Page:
6. UBIK

The cover of the book Ubik on a black background.
Amazon (cover), iStock.com/natthanim

Believe it or not, there is a Philip K. Dick novel that has yet to be made into a movie—which isn’t to say that no one has tried to adapt Ubik, a 1969 sci-fi tale of telepathy and moon colonization (set in the then-futuristic year of 1992). As early as 1974, filmmaker Jean-Pierre Gorin commissioned Dick to adapt his own work for filming. Dick finished the script in less than a month; though it was never produced, it was published in 1985 as Ubik: The Screenplay. In 2006, A Scanner Darkly producer Tommy Pallotta announced that he was readying the film for production. In 2011, it was Michel Gondry who was confirmed to be at the helm … until 2014, when Gondry told The Playlist that he was no longer working on it.

7. THE AMAZING ADVENTURES OF KAVALIER & CLAY

The cover of the book The Amazing Adventures of Kavalier & Clay on a black background
Amazon (cover), iStock.com/natthanim (background)

Considering both his popularity and prolificacy, it’s surprising that more of Michael Chabon’s work has not been given the big-screen treatment (Wonder Boys and The Mysteries of Pittsburgh are the two exceptions). But given the unique mix of history, coming-of-age-ness, and comic books in this Pulitzer Prize-winning novel—about two Jewish cousins who become big deals in the comic book biz—the fact that The Amazing Adventures of Kavalier & Clay is 18 years old and still not a movie seems even more astounding. Especially because producer Scott Rudin bought the rights to it before the book was even published (he was sold based on a one-and-a-half page pitch). By 2002, Chabon had written six drafts of the script. Sydney Pollack was reportedly in active development on it at one point, and Jude Law, Tobey Maguire, Natalie Portman, Jamie Bell, Ryan Gosling, Jason Schwartzman, and Andrew Garfield were all bandied about as possible stars. In 2004, Oscar-nominated director Stephen Daldry (The Hours) announced his plans to direct the film the following year. In 2013, Daldry was still talking up the project, telling Collider that he thought it would make an amazing HBO miniseries. No word as to whether HBO got the memo.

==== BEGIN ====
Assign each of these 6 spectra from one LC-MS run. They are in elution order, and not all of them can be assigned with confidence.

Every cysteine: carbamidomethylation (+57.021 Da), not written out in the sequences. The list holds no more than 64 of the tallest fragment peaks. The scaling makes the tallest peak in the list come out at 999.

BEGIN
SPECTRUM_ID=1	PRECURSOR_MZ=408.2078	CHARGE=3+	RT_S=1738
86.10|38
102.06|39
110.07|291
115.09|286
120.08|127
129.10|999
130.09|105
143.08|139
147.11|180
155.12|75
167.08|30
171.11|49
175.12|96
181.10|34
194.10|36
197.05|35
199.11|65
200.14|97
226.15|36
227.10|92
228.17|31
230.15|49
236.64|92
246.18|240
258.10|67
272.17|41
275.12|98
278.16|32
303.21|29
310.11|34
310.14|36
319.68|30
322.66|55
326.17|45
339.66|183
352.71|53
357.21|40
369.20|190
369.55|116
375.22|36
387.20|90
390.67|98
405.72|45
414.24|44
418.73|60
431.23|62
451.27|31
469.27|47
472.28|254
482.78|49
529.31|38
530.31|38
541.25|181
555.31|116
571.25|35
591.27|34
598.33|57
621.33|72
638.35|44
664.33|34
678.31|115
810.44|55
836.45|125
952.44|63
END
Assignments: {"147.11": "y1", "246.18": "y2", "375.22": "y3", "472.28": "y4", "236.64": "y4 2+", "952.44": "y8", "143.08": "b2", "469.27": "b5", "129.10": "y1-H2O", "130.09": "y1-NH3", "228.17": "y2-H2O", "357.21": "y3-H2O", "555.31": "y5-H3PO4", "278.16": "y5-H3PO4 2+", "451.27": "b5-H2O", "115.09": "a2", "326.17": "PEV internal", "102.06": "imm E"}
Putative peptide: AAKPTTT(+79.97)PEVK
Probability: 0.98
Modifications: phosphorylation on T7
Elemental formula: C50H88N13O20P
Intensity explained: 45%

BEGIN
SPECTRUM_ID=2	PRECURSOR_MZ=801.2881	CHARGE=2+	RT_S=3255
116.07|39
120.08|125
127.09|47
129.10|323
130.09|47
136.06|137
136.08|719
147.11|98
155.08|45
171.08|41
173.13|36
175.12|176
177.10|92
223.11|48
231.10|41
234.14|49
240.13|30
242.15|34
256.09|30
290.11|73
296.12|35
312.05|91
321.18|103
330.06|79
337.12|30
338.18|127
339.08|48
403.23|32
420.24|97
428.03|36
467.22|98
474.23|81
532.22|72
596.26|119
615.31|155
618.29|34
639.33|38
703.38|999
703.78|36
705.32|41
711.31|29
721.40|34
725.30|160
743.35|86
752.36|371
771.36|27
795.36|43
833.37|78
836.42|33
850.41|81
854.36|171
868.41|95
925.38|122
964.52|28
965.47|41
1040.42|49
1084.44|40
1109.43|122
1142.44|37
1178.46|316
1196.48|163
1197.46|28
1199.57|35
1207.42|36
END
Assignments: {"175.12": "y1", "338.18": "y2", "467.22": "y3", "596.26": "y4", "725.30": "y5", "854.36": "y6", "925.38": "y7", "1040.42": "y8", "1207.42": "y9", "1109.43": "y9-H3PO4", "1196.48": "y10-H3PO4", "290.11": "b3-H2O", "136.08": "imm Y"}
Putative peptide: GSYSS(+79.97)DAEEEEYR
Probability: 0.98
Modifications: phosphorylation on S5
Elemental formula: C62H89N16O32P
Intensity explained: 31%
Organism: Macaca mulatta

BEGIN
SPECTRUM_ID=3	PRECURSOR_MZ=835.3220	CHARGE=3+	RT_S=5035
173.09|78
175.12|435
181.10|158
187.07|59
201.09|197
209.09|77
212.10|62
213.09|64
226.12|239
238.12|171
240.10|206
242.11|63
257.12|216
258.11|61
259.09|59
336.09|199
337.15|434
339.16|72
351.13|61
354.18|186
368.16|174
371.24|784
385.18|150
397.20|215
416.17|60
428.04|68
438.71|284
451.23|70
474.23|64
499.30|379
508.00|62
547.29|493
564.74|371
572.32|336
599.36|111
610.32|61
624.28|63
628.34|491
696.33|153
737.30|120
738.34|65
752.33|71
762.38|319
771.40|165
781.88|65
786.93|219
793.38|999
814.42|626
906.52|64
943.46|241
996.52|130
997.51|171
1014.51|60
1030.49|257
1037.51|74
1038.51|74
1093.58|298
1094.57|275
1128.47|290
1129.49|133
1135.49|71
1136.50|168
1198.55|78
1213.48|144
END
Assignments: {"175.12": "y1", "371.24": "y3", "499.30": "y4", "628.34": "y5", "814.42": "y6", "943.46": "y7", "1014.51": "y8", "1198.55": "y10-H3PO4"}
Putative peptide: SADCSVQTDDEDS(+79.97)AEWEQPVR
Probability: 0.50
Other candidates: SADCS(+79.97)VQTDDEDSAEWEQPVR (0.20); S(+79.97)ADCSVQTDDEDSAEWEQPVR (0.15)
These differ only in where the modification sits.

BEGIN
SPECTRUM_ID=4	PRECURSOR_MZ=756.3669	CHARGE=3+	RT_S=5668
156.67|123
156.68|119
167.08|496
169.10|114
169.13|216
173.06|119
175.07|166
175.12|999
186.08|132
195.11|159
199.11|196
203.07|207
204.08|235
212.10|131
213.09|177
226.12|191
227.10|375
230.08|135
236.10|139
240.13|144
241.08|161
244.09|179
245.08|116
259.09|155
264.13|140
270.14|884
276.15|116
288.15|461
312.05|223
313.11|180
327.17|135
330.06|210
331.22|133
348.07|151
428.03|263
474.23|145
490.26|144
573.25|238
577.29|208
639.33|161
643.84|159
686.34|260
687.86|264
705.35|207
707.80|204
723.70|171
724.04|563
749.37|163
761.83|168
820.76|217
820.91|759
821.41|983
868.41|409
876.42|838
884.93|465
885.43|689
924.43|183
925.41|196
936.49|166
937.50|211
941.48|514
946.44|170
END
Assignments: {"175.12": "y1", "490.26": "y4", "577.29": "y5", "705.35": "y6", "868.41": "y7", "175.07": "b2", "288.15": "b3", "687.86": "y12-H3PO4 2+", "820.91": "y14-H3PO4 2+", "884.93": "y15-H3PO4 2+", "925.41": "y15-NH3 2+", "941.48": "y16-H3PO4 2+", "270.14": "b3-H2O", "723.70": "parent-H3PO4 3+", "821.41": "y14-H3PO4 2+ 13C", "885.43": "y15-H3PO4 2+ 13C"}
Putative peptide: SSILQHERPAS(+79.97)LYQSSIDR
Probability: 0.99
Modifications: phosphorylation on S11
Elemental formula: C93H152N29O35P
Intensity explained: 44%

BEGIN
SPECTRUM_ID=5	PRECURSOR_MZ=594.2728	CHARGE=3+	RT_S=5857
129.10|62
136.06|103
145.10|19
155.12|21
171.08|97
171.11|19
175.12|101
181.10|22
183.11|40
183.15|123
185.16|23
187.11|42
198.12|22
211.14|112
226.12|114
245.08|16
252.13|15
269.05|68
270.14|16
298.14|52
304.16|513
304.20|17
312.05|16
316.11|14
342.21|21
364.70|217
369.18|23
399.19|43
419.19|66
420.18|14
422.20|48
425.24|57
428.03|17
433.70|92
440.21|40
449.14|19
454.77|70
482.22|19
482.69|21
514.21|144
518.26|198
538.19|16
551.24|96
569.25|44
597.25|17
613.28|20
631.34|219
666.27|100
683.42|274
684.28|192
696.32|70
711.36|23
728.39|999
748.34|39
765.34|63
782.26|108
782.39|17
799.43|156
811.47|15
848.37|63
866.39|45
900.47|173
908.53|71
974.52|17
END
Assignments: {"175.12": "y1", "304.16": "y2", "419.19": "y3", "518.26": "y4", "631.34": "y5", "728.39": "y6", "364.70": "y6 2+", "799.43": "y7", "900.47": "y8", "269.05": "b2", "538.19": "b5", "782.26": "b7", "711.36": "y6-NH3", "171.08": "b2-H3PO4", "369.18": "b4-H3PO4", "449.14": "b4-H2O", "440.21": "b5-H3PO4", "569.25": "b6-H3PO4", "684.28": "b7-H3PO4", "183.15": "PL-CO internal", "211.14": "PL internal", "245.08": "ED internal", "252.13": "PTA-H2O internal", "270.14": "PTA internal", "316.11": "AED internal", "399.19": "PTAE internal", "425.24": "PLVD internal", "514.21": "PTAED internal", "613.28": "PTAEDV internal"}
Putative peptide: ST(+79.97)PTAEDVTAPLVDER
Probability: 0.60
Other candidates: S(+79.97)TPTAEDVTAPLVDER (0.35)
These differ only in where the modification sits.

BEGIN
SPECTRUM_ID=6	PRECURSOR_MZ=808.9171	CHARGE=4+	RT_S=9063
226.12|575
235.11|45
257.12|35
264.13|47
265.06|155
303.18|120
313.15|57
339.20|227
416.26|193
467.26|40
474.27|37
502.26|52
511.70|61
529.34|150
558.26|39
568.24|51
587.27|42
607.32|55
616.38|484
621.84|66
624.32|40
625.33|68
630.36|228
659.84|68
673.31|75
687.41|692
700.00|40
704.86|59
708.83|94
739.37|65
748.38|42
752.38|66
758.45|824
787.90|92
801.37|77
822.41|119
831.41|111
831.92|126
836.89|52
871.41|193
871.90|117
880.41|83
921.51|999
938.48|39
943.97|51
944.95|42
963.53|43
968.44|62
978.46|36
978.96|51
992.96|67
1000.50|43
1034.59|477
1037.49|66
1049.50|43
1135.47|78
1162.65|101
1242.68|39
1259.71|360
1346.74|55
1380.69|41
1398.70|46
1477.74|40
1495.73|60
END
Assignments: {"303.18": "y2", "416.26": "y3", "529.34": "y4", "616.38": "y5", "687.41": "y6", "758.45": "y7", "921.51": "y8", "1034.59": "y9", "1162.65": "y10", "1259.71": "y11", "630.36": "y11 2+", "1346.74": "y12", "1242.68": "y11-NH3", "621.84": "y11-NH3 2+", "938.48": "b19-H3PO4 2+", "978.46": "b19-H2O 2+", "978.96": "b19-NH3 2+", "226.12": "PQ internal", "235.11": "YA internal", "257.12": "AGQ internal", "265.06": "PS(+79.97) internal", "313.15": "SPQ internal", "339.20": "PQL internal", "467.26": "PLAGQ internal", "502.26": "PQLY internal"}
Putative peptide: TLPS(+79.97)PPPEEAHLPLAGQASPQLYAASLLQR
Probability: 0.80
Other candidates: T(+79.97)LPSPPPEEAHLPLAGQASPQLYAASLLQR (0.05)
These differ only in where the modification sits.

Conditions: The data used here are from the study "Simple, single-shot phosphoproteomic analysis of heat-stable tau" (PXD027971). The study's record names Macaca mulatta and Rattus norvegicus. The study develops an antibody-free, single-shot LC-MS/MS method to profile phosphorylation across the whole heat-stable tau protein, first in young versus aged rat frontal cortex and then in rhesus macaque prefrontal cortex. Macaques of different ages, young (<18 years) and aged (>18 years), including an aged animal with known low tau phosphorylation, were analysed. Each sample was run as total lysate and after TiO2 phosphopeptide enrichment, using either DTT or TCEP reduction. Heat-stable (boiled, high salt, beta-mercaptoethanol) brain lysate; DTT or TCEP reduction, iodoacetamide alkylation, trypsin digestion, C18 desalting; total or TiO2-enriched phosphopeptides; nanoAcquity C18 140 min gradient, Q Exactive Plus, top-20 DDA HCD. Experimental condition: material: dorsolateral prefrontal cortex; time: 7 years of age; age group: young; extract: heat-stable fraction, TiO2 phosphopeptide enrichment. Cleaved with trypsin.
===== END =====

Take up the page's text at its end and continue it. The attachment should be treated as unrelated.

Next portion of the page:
8. BLOOD MERIDIAN

The cover of the book Blood Meridian on a black background
Amazon (cover), iStock.com/natthanim (background)

Cormac McCarthy’s very specific cadence isn’t the easiest thing to adapt, as many of Hollywood’s most talented directors have discovered (some of whom have had more success with translating his work to film than others). But Blood Meridian, the author’s 1985 anti-Western that follows a teenage runaway known as “the kid,” has proven to be a particular challenge, in large part due to finding a way to incorporate the novel’s excessive violence in an organic and non-exploitative way. But that didn’t stop James Franco from trying. In July, to celebrate the release of his adaptation of McCarthy’s Child of God, the omnipresent actor-writer-director-model-professor-student-etc. shared a 25-minute test he shot of Blood Meridian on VICE. So far, no takers.

9. PARADISE LOST

The cover of the book Paradise Lost on a black background.
Amazon (cover), iStock.com/natthanim (background)